(Artwork care of Karen Ramsay (www.karenramsay.com), profile photo care of brianlackeyphotography.com)

Tuesday, May 29, 2012

Recording review - Cadence Weapon, Hope in Dirt City (2012)

Poet laureate's lyrical density features strong musical change ups

Cadence Weapon is a rapper with serious literary cred. Known as Rollie Pemberton in his native Edmonton, Alberta, he served two years as Poet Laureate of the town. His poetry is rooted in hip hop and his raps have a weighty lyrical density.

Words may be his strong suit, but his delivery demands some investment. Sometimes his flow is so casual, he's barely awake. Other times, his voice has a robotic affect. It's as if he wants his words to survive on their own merits, without relying on a strong vocal personality to sell them.

Despite the vocal idiosyncrasies, Hope in Dirt City is a strong album with several intriguing surprises. In Conditioning, the first single, a disjointed sample loop sets an interesting beat. The rhythm is steady, but with discordant undertones. After this intro, Cadence Weapon's rap starts over sparser backing.
I black out on a hundred miscues
Daddy issues
Around the corner from this
No, I'm not tryin' to diss you
But I look so strange, cause I weight train...
Initially, his vocal tone is completely disengaged, but he wakes up coming out of the chorus. The sudden energy hits hard as his vocals build into a raw soul proclamation.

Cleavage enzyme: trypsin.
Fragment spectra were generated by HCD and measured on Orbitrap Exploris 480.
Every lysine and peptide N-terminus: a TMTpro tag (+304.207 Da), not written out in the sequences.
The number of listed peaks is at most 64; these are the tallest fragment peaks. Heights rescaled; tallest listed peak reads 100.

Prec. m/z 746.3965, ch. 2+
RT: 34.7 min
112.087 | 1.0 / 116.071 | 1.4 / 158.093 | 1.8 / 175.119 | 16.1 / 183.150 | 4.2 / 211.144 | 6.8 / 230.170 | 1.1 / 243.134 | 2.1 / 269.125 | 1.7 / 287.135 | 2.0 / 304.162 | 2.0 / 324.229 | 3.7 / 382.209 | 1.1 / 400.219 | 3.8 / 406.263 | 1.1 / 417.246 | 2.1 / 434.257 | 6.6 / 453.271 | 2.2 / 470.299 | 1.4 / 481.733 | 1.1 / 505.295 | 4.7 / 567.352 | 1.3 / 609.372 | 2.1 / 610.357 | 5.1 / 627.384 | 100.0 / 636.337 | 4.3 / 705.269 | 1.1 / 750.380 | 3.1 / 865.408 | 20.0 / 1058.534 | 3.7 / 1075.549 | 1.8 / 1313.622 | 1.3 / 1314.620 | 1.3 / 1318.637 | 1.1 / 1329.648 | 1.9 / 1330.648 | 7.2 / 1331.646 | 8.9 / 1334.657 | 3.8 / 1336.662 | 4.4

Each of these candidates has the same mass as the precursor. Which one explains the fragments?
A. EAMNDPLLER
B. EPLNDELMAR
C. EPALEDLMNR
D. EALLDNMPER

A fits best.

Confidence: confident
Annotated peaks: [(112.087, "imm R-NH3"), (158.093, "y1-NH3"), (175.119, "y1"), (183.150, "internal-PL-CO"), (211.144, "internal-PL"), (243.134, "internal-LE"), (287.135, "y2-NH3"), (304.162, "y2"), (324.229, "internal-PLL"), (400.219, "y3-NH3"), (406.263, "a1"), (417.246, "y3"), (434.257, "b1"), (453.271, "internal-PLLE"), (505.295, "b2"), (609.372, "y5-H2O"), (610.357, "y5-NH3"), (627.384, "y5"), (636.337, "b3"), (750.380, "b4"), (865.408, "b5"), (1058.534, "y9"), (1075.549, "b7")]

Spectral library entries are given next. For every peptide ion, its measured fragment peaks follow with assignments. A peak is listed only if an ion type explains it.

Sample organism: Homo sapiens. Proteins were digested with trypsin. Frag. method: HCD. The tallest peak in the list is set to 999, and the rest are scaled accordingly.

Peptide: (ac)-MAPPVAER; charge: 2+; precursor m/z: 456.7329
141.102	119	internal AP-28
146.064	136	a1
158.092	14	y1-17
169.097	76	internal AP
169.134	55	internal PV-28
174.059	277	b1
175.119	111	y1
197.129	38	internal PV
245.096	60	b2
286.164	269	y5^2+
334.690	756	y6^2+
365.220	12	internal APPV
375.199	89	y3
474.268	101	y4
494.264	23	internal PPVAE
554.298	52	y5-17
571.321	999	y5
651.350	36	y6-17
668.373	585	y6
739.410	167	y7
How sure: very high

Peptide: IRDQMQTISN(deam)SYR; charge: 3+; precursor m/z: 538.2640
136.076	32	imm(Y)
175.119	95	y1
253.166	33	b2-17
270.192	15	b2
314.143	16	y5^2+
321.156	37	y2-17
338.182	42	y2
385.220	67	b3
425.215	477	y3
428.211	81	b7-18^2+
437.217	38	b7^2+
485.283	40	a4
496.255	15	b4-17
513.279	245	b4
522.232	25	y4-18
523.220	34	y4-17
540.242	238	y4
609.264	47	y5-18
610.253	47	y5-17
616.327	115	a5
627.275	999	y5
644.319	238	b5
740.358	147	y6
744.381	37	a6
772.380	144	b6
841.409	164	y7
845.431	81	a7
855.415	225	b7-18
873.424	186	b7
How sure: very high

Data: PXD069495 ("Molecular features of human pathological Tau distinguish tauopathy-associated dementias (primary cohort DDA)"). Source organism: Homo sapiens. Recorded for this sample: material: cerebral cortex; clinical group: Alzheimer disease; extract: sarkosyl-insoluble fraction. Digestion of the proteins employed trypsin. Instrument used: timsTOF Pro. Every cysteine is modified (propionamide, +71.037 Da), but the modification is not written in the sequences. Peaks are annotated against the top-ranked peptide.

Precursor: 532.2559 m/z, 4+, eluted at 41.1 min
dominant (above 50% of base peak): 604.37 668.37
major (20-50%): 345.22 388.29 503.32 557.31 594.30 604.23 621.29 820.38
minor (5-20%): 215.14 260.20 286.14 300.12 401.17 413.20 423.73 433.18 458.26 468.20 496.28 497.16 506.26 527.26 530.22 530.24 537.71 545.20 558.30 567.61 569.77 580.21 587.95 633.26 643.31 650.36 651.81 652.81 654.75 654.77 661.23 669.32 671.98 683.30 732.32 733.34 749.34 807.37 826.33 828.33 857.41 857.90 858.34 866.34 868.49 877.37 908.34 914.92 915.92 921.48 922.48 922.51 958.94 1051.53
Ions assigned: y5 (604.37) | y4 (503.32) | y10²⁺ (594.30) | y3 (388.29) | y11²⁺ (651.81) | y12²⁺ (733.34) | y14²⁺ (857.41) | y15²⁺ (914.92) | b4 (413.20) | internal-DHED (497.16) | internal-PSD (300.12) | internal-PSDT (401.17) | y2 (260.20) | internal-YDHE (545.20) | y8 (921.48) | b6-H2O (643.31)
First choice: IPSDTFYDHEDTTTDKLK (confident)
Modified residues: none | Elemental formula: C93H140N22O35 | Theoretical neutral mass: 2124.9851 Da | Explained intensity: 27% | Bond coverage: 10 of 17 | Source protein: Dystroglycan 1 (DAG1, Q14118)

I also keep coming back to Crash Course For the Ravers, which takes its title and chorus from David Bowie's Drive In Saturday. The electro-pop, disco bass beat drives the tune. A touch of new wave guitar ornaments the chorus. The relentless disco drive reeks of desperation and burnout mornings. Cadence Weapon uses that darkness to set the mood for his rundown of the club scene. Meshing his rap with David Bowie's lyrics produces an odd juxtaposition. Other than savoring Bowie's line as the title, I'm not sure about the connection but it works.

The songs on Hope in Dirt City visit a range of sounds, giving the album a rich feel. Small Deaths' jazzy ska backing contrasts with the heavy bass new wave behind Jukebox. Then Chevel falls back into a slow soul groove. But it all comes back to Cadence Weapon's tight lyrics:
All black, it's a lugubrious scene
Talk shit, it's all hubris to me
It's all humorous to me
The way they want to talk the rumors to me
But I had to see it get around, like a loop with the beat
You know I kick it to a roof, it's agreed
I'm just too raw
It's a solid mix. "Drinkin' Canadian Club in Canadian clubs"? I'll raise a glass.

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